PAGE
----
A hive of research activity to protect Australian bees
15 August 2016
The Assistant Minister for Agriculture and Water Resources, Senator Anne Ruston, today launched a project involving Horticulture Innovation Australia (HIA) teaming up with Plant & Food Research New Zealand (PFRNZ) to strengthen Australia's defences against Varroa mite, and enhance crop pollination.
In Inglewoood today at a plum and avocado farm, Senator Ruston said the five-year project, which will receive a total of $5 million in joint funding from HIA and PFRNZ, will identify how to eradicate bee diseases or manage them if threats such as the Varroa mite were established in Australia.
"Australia is the last continent in the world not to have the Varroa mite established here, but we simply can't afford to let our guard down," Senator Ruston said.
"There are multiple species of Varroa mite, with Varroa jacobsoni and Varroa destructor the main species of concern.
"The recent Queensland Varroa jacobsoni discoveries have been managed, but they highlight the need to be alert and prepared.
"Fortunately for our farmers, Varroa destructor has not been detected in Australia.
"Plant & Food Research New Zealand is well-placed to provide advice on Varroa response and control, with the pest having been in their country for more than a decade.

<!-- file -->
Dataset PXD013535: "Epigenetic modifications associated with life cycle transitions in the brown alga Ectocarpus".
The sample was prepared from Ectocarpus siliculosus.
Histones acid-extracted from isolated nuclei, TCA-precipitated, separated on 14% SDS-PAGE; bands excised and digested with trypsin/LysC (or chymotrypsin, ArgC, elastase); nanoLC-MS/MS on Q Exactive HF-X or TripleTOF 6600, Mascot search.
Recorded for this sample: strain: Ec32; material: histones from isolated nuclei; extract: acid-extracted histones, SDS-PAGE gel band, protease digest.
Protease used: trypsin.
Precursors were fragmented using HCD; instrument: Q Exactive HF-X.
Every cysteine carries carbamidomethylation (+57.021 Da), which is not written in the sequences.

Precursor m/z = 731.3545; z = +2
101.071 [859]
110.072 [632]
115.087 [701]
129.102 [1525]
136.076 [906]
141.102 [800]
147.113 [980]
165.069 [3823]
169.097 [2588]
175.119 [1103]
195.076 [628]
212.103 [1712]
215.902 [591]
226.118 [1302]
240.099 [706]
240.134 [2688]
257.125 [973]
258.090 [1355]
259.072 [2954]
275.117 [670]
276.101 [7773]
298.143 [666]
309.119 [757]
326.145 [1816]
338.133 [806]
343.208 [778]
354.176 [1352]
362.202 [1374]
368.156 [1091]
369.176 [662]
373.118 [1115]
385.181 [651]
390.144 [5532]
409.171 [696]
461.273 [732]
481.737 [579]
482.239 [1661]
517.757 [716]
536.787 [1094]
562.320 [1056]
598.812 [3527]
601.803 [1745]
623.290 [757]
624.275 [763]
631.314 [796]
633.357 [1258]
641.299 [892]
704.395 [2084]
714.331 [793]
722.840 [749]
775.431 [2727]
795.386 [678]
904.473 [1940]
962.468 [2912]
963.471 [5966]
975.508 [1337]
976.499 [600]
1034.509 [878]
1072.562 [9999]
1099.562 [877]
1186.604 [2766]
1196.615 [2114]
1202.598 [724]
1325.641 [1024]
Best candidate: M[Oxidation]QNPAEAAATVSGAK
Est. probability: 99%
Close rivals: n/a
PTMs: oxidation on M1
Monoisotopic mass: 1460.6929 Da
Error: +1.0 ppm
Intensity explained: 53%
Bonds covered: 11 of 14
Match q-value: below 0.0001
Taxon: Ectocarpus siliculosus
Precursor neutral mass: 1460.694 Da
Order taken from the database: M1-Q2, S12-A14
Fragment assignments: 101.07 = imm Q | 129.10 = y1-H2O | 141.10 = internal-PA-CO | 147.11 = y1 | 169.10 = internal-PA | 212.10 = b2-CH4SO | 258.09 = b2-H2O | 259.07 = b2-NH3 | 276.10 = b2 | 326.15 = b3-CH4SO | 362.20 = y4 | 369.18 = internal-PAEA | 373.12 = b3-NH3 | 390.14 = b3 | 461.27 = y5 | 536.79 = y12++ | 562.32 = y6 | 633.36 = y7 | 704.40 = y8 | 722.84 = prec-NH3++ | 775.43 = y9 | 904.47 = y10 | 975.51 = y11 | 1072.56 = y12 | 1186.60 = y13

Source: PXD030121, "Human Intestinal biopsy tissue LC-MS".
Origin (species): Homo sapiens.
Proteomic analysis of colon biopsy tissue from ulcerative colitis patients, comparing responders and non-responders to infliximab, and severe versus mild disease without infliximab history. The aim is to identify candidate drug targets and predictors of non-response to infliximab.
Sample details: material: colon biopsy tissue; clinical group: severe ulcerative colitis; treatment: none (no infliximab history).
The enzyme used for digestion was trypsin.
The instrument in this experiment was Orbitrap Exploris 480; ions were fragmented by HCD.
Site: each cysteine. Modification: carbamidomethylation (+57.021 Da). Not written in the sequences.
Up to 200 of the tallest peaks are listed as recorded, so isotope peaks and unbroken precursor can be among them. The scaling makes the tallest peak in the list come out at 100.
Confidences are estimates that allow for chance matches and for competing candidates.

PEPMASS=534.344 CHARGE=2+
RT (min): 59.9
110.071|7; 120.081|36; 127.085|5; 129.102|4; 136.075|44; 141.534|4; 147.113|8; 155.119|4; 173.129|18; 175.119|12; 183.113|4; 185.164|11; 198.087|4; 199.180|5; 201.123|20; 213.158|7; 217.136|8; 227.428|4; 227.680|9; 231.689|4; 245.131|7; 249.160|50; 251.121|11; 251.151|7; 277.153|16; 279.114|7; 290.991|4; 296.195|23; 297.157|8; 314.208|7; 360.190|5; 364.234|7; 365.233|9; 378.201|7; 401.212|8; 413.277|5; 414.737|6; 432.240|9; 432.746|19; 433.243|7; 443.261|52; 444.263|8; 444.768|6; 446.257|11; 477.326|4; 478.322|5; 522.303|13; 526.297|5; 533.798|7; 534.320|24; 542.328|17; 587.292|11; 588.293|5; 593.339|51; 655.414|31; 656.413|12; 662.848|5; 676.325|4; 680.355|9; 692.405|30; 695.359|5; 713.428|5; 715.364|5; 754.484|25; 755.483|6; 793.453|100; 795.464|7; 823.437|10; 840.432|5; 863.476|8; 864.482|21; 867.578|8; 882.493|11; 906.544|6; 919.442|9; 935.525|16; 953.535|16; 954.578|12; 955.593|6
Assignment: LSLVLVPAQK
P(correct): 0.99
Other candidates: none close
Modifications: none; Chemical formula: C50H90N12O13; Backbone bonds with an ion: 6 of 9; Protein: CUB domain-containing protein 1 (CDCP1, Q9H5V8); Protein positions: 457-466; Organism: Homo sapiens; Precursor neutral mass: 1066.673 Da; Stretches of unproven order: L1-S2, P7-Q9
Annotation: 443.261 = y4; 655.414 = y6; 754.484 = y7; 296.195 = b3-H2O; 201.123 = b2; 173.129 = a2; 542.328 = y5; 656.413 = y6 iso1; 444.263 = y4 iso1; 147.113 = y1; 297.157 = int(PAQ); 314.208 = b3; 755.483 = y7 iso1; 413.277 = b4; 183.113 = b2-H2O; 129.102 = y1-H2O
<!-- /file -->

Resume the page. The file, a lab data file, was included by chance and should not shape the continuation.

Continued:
"This project will help safeguard crops including fruit, vegetables and nuts that are dependent on honey bee pollination, and arm the beekeeping industry with the tools it needs to respond to a Varroa outbreak.
"It will, for the first time, determine current pollination requirements for specific fruit, vegetable and nut species, and provide honey bee stocking rate recommendations.
"While our intent and focus to stop Varroa from establishing here continues, moving to improve pollination practices now will prepare industries and will also lead to significant benefits in crop yields in the short term.
"It follows the Turnbull Coalition Government providing more than $5.2 million under round two of the R&D for Profit Program for a project to boost the number of pollinating insects across the nation.
"Effective pollination by various insects, including bees, is essential to the productivity of orchards and other crops across Australia, and an increase in pollination activities can lead to higher farmgate returns."
More information on the project is available at http://horticulture.com.au/